Far from the Maddening Crowd

It’s time to stop with the Excel Spreadsheet fetish, it’s pretty bad for you, but it’s worse for your business. Step away from the grid-lines, now!

Time to go Cold-Turkey

One of things that has always surprised, and frankly occasionally unnerved me, is the lack of basic digital skills in the sector. Now I’m not talking about being a Black Belt in Python (until 6 months ago I thought that was just a type of snake) or a Pokemon master at Q-Basic here. I’m simply talking about a broader depth of knowledge beyond the Housing Management system people use (or more’s the point, the narrow part of it related to their role) and Microsoft Word. But it is not just at an individual level that the sector has a bit of an issue. If you were to take a look around your business I guarantee your mortgage (I can’t afford one so I rent #millennialproblems) that a significant proportion of your staff are using off-system solutions to carry out day-to-day work. Why? Because your current software solutions doesn’t meet their need.

Square Pegs, Round Holes: Failure to Develop = Failure

People fall back onto Excel and Access-based solutions when there is no obviously better way to interrogate data. Their over-use is symptomatic of a business crying out for a more suitable solution but without the foggiest idea of what it needs or where it can be acquired from. It is also a result of failure to update and refresh the software solutions the business has as its disposal.  It’s no good thinking your billy big balls with your Morris Minor when everyone else is cruising around in their Audi R8. Also, considering the sector seems fine to throw a dollar or two around when it comes to Chief Executive pay maybe they can cough up and pump some money into the machinery that keeps the organisation ticking over. Just a thought.

FYI good reads come from Jules Birch and Kevin Williams on Chief Executive pay and the wider debate/ramifications related to them. Funnily enough Kevin’s Blog is from last year’s nicker twisting championships on the same subject. But it’s worth re-reading if only for the fact the name comes from my favourite Biggy Smalls song.

Sorry, got side-tracked 

The problem is for a lot of staff Excel is actually pretty crap when trying to communicate performance and data trends. Surprise, surprise, it’s not everyone’s cup of tea. Indeed the near meltdowns I’ve seen when merely mentioning the name Excel is highly amusing. It’s like dropping the Voldemort-bomb at a Harry Potter LARPing event. Additionally spreadsheets are not always easily understood and it’s too easy to miss important information in them. And I can guarantee you unless you lock that baby down someone is going to delete an essential bit of formula quicker than Liam Fox can insult the entire country’s business community.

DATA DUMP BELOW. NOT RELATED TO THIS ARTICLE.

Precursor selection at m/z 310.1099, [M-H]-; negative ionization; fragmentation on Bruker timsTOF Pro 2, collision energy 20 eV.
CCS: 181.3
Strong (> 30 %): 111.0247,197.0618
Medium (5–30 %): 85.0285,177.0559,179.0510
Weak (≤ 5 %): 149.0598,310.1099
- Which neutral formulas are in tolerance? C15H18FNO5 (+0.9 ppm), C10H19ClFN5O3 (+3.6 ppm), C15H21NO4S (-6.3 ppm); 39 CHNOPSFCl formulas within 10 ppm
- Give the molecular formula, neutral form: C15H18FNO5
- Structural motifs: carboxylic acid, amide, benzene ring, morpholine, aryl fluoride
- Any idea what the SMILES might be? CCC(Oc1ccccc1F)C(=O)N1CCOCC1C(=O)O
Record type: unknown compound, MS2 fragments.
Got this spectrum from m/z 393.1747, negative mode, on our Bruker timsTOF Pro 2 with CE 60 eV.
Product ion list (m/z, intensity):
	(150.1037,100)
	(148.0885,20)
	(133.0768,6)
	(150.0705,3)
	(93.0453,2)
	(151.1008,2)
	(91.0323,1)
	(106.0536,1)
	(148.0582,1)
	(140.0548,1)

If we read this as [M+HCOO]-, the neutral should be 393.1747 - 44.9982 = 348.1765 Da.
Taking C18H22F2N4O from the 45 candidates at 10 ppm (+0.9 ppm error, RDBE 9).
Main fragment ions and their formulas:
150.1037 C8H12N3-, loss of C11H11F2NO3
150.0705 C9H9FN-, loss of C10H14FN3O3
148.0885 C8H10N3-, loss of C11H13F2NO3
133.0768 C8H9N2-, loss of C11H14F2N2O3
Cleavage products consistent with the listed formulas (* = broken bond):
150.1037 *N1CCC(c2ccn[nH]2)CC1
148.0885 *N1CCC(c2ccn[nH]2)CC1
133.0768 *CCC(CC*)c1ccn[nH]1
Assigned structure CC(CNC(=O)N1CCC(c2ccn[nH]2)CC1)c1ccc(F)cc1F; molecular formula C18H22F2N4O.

More worryingly for the sector they’re actually not great when being used for managing essential business processes (good heavens, no!). So if you’re using them to monitor performance for say Planned Works or Estates Services, or god forbid Repairs. Please stop. Now. Because the amount of things that could go tits up relying on spreadsheets for such business critical processes frankly gives me nightmares.

What to do

Go back to basics. Look at what you want to report, who you want to report it, why you need to report it and then how. Because believe me there are a million and one better pieces of kit out there to monitor, report on and interrogate data than Excel. 

Excel is fine for basic bits and pieces, but it should be a useful extra, not the go to for essential business processes. It’s like using an abacus when you have calculator available. Cute for none users to admire your handiwork, but you’ll be buggered if you believe everyone else can use it. Worse over-reliance on it will leave you over-exposed to one muppet and the delete button. Be brave, make the change.

You can find more of my stuff here and follow me on Twitter here.